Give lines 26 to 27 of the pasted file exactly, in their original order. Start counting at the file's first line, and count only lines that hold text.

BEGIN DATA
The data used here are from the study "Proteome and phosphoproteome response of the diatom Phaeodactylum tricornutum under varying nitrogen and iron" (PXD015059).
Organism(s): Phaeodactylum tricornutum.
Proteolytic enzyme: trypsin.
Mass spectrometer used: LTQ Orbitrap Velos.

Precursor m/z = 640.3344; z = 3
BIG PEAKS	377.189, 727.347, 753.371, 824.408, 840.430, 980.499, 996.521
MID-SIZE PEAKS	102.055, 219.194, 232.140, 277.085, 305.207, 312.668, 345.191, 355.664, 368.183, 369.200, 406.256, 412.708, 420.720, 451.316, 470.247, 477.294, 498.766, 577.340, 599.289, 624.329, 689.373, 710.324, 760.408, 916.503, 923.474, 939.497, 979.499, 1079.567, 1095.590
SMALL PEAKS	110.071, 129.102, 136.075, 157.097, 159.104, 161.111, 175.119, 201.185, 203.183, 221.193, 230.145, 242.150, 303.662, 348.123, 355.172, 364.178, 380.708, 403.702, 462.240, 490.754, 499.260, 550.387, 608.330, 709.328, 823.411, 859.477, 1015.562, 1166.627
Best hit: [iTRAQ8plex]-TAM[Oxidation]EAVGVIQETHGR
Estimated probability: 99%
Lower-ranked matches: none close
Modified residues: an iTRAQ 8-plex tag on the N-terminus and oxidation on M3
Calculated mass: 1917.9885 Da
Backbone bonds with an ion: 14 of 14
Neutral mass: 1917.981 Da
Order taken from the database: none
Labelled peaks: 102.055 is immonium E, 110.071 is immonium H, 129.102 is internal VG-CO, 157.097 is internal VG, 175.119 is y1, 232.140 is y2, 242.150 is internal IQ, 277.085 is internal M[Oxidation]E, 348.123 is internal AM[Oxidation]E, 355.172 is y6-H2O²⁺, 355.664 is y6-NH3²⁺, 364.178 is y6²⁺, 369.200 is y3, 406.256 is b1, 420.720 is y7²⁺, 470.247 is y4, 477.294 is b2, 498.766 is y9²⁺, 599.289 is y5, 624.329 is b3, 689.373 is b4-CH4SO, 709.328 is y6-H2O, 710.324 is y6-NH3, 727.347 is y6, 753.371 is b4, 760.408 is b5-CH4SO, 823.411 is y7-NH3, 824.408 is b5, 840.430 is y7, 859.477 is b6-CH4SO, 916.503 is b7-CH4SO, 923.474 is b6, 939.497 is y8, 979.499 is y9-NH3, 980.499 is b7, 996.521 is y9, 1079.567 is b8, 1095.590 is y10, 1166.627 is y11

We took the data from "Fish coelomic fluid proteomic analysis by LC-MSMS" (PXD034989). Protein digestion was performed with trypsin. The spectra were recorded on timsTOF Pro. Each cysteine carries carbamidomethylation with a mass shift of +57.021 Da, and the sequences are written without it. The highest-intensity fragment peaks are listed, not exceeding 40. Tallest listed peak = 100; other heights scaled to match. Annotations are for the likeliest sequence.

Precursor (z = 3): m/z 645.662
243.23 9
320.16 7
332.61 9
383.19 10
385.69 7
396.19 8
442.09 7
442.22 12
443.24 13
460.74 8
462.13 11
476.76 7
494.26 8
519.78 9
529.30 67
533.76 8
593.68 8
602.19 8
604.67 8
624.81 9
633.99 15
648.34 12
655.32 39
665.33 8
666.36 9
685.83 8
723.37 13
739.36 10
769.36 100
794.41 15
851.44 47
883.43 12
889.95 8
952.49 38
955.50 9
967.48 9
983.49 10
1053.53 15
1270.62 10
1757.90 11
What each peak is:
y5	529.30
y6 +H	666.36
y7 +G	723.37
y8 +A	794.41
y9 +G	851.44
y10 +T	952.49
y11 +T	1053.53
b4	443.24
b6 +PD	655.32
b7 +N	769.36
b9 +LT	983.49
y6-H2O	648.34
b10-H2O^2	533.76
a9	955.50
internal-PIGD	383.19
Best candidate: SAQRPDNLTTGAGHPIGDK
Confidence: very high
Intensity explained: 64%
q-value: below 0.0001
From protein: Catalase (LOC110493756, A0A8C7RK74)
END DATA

442.09 7
442.22 12